Rice’s composting program surpasses 1M-pound milestone

Food Waste and compost

Rice University recently crossed a significant milestone with its sustainability efforts. The campus has diverted more than 1 million pounds of food waste from landfills to composting since the composting program’s inception in November 2020.

food waste and compost

Food waste comprises about one quarter of all landfill waste according to the U.S. Department of Agriculture and has been reported by the Environmental Protection Agency to be the most disposed material in landfills. When present in a landfill, food waste becomes trapped under other materials where oxygen cannot flow, which prevents aerobic bacteria from breaking down the food waste and turning it into carbon dioxide. Instead, anaerobic microbes break it down and release the potent greenhouse gas methane as a byproduct. The EPA estimates that for every 1,000 tons of food waste that is landfilled, approximately 34 metric tons of methane emissions are released.

Recognizing the need to be part of the solution, Rice took action.

“The genesis of the current composting program was a partnership between Housing and Dining, the Office of Sustainability and an undergraduate student named Ashley Fitzpatrick,” said Richard Johnson, senior executive director for sustainability at Rice.

“We spent quite a bit of time developing options for food waste composting at Rice with those efforts really ramping up in 2019. After a pilot project, further reflection and an interruption due to the pandemic, we found Moonshot Compost, and they proved to be the partner we needed.”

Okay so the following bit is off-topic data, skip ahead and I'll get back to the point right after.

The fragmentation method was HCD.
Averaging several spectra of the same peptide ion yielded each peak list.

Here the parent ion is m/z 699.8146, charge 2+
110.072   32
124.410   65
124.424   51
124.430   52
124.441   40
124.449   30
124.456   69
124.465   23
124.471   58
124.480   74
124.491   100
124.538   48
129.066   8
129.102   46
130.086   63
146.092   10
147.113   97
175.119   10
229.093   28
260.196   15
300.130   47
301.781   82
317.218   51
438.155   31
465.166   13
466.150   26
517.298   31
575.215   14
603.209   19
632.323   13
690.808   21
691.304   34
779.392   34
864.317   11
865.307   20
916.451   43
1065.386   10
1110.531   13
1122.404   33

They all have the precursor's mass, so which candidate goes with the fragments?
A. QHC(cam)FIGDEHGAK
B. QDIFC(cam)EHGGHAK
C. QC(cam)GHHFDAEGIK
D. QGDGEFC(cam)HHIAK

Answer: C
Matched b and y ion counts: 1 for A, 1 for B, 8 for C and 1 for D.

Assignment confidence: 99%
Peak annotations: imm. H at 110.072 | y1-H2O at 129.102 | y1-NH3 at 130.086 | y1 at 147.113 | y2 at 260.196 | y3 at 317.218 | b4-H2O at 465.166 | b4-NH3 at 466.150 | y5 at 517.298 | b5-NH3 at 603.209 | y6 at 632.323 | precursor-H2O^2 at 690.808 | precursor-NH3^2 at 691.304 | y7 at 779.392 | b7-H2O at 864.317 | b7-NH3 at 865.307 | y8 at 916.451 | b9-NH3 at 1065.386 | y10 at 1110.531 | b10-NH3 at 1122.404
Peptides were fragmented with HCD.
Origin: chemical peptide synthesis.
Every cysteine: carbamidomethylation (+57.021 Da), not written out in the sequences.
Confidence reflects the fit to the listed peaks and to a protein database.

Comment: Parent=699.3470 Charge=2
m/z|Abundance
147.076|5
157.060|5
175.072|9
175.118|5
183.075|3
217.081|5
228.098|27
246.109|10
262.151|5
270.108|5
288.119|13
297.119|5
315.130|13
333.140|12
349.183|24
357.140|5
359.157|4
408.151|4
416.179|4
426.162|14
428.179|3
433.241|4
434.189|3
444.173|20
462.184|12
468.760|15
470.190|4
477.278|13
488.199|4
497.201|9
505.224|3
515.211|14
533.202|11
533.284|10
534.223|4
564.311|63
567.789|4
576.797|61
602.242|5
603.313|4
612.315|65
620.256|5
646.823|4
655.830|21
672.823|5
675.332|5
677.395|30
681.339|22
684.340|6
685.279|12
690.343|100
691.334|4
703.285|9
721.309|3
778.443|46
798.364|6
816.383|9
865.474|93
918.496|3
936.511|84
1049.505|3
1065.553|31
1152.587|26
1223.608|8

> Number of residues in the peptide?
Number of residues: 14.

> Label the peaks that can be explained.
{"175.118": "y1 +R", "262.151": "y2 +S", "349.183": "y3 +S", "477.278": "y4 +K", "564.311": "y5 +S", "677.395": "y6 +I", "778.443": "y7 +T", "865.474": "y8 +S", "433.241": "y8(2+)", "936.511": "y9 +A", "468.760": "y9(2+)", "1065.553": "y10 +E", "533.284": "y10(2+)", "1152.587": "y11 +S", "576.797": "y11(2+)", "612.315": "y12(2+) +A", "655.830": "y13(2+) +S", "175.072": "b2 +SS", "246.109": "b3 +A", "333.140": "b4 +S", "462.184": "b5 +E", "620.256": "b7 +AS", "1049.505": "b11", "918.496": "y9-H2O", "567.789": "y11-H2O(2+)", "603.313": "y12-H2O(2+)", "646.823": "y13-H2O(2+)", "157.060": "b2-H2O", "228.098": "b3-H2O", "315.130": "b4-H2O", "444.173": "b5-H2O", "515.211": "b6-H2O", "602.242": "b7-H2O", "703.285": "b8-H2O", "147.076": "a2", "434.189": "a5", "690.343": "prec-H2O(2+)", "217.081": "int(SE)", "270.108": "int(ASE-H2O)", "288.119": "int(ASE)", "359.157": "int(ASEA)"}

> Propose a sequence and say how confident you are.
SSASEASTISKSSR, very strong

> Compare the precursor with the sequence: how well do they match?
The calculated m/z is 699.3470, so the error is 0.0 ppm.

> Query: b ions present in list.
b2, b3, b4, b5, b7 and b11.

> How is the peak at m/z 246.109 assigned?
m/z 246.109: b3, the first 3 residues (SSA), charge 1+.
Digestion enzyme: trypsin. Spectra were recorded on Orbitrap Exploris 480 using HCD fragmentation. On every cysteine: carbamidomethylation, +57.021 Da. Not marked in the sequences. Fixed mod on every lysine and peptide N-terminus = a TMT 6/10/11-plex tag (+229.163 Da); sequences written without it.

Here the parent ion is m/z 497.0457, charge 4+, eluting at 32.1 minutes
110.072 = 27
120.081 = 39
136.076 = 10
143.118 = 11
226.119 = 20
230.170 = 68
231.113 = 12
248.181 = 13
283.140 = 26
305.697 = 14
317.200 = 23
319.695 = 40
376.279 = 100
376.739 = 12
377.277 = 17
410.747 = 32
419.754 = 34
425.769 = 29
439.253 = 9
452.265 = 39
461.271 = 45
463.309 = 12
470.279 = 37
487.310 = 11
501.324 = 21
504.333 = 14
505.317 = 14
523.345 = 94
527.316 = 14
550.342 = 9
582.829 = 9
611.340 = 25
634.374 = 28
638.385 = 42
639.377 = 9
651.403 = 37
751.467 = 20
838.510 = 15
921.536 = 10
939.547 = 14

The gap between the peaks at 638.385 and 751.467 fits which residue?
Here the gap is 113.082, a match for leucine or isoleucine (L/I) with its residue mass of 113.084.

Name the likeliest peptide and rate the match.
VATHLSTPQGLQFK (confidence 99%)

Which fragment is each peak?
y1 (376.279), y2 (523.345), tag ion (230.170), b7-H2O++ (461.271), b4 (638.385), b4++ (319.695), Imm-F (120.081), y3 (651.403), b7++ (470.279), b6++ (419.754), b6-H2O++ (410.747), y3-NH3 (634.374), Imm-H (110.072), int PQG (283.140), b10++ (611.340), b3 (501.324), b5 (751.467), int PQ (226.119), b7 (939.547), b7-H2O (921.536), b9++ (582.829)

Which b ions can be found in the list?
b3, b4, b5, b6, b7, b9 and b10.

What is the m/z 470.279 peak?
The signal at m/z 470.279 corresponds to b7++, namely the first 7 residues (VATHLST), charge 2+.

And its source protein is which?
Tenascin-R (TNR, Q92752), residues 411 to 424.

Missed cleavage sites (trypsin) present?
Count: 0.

Fitzpatrick has since graduated, and serendipitously she now works for Moonshot Compost, an organization aiming to transform the way society thinks about excess food to see it not as trash but as a resource. Moonshot is the partner organization that helps bring Rice’s compost program to fruition.

Student involvement continues to be a staple of the program. Currently, an undergraduate student intern in the Office of Sustainability, Isabelle Chang, helps to keep the program running. Chang ensures compost bins within the serveries are placed during meal periods and educational signage is visible. She also serves as a critical liaison, sharing concerns or feedback from Rice student group EcoReps and other students with the Office of Sustainability and the Housing and Dining team to continuously improve the program.

Interestingly, this is not the first time Rice has tried a composting program.

“Many years ago — from the late 1990s to about 2007 — we had an on-campus composting device called the Earth Tub that provided food waste composting at one campus kitchen,” Johnson said. “However, the device failed, and frankly, the process of operating the device, getting the food waste into the device and maintaining it all proved onerous. Interest in composting remained after we decommissioned the Earth Tub, and for years we looked for alternatives [before finding Moonshot Compost].”

Rice’s results with Moonshot Compost are visible via a dashboard: rice.moonshotcompost.com/west-servery. Toggle between each collection point by clicking on a location name underneath “Results by Location.”